Ben Shapiro (University of Colorado Boulder)
Peter Norvig (Google)
Rebecca Fiebrink (Goldsmiths University of London)
Monday, August 21, 2017 09:00-17:00
Machine learning is transforming many areas of computer science. From natural language processing and search to computer music, many systems that were once made with symbolic systems are now hybrids of symbolic and statistical machinery.
This shift presents new challenges and opportunities for learning about computer science, for studying learning about computing, and for collaborating with researchers from other education research disciplines.
In this workshop, we will collaboratively define a research agenda for CS Education Research on the topic of machine learning. Participants will give brief presentations about the ideas in their position papers (see below), then form groups to discuss and further develop related ideas. We expect that the participants in the workshop will begin outlining integrative position papers and research proposals, and that this workshop will ultimately result in published position papers and spur new lines of collaborative research by the participants.
Participation is limited to 15 people, exclusive of the organizers. To cover costs of the workshop, there is a fee of $40 for each participant.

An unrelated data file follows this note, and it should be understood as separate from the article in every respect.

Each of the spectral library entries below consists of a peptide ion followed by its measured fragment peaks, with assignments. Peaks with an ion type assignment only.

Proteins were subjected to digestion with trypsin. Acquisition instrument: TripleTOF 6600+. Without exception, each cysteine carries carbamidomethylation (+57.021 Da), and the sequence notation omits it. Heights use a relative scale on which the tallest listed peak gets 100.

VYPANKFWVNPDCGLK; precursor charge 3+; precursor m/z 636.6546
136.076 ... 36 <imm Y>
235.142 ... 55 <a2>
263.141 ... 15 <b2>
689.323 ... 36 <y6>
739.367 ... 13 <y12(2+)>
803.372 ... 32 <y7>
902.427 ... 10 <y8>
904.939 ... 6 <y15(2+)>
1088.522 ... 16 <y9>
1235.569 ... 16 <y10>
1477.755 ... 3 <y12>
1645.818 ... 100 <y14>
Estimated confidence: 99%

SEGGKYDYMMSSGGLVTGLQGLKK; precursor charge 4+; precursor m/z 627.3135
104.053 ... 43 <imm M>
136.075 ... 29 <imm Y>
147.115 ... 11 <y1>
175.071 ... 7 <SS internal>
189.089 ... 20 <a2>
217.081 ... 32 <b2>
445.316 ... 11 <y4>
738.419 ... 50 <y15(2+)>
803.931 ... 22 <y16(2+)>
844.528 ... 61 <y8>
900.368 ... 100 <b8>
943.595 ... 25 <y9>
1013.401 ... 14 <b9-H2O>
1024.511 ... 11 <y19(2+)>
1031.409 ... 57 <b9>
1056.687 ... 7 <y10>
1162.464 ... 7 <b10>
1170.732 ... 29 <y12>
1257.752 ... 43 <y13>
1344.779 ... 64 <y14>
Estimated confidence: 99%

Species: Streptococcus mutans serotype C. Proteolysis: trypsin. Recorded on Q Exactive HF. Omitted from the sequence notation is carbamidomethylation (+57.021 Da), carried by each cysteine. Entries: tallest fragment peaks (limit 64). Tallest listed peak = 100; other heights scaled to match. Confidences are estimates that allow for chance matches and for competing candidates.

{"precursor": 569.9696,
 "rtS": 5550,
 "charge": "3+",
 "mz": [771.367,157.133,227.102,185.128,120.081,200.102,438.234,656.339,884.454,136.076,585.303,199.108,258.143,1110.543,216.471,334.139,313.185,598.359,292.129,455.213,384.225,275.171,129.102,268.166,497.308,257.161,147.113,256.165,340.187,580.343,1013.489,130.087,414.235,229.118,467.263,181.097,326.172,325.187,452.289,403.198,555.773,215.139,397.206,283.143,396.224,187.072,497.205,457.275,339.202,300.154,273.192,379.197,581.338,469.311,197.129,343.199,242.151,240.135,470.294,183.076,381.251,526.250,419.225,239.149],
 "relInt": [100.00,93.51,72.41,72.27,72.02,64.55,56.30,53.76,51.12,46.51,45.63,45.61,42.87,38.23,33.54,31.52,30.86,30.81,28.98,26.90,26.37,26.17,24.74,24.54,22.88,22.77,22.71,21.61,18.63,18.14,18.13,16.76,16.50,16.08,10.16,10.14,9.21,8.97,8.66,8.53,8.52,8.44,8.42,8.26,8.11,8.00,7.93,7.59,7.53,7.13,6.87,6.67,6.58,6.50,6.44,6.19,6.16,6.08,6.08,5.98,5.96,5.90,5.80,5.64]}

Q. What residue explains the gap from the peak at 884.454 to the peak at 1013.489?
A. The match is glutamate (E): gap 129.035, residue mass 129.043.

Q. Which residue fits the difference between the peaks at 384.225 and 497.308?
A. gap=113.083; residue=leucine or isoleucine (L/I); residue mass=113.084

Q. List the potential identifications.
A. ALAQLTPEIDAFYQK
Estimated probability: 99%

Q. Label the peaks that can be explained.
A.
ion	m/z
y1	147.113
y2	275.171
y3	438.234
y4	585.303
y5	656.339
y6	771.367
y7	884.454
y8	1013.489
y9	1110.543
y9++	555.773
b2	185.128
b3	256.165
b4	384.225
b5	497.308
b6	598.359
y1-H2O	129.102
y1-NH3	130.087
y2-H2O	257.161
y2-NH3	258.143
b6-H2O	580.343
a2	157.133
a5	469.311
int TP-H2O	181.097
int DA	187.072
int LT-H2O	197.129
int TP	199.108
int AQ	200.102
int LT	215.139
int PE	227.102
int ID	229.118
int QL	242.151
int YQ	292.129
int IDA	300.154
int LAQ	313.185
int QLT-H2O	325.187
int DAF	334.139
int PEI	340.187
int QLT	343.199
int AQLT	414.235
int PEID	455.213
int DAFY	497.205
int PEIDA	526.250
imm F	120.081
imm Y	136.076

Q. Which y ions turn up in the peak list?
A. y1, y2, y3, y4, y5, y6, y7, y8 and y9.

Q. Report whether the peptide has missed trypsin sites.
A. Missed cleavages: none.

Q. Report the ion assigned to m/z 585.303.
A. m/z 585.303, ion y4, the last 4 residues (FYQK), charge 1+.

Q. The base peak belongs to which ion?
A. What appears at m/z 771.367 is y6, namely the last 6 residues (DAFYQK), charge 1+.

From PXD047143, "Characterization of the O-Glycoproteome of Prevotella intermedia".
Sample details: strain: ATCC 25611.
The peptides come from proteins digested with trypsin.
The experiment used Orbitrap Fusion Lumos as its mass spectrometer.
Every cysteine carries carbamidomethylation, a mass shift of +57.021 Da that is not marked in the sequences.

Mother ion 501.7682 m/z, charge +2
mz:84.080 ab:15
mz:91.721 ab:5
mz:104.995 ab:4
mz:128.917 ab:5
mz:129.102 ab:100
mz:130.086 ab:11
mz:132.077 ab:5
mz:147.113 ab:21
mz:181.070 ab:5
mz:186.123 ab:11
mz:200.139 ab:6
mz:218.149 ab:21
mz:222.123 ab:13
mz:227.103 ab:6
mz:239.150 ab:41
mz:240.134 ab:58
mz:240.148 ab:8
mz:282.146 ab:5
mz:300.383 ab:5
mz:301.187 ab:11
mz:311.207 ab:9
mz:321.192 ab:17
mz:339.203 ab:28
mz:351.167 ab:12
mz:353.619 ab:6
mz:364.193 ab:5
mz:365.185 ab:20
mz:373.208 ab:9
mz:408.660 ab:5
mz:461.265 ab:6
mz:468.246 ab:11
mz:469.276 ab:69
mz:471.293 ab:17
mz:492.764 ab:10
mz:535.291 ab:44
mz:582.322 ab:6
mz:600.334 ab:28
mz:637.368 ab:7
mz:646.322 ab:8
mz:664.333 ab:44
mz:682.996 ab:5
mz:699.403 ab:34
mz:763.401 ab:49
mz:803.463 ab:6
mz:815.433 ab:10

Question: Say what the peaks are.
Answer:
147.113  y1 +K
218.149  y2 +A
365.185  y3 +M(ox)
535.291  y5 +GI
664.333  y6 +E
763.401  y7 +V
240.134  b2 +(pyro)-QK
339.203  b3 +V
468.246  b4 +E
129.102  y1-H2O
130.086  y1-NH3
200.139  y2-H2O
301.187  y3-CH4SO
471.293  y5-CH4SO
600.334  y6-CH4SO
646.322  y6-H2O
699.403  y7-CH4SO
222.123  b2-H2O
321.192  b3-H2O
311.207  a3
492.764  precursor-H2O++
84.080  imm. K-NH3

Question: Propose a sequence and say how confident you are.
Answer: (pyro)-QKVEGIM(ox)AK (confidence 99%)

To apply to this workshop, please email a 2-3 page position paper to email@example.com. The deadline for submission is June 16, 2017, 11:59pm, anywhere on earth (UTC-12). We will notify submitters about their acceptance by June 24, 2017.
Suggested topics for position papers include:
- What is important for students to learn about machine learning, statistics, or other related topics?
- Notional machines for thinking about machine learning systems, and hybrids of classical and ML systems.
- Probabilistic programming as a bridge between imperative and statistical systems.
- What CS Education Researchers should learn from Math Education Research.
- What does computational thinking mean in a machine learning context? How do we have to modify existing frameworks to account for ML?
- How does ML create new opportunities for CS to integrate with other subject areas?
- What theories and methods for studying learning is the domain of ML especially felicitous to?
- Implications for teacher training.
- Prior work: what research on learning about ML, AI, or other closely-related topics has already been conducted?
Other topics are also welcome.
Please send questions to firstname.lastname@example.org.
Disambiguating Note: The focus of this workshop is not the application of machine learning techniques to understand student learning about computer science.
Answer to a Frequently Asked Question: We are doing this after the conference because Ben is Co-Chairing the Doctoral Workshop before the conference.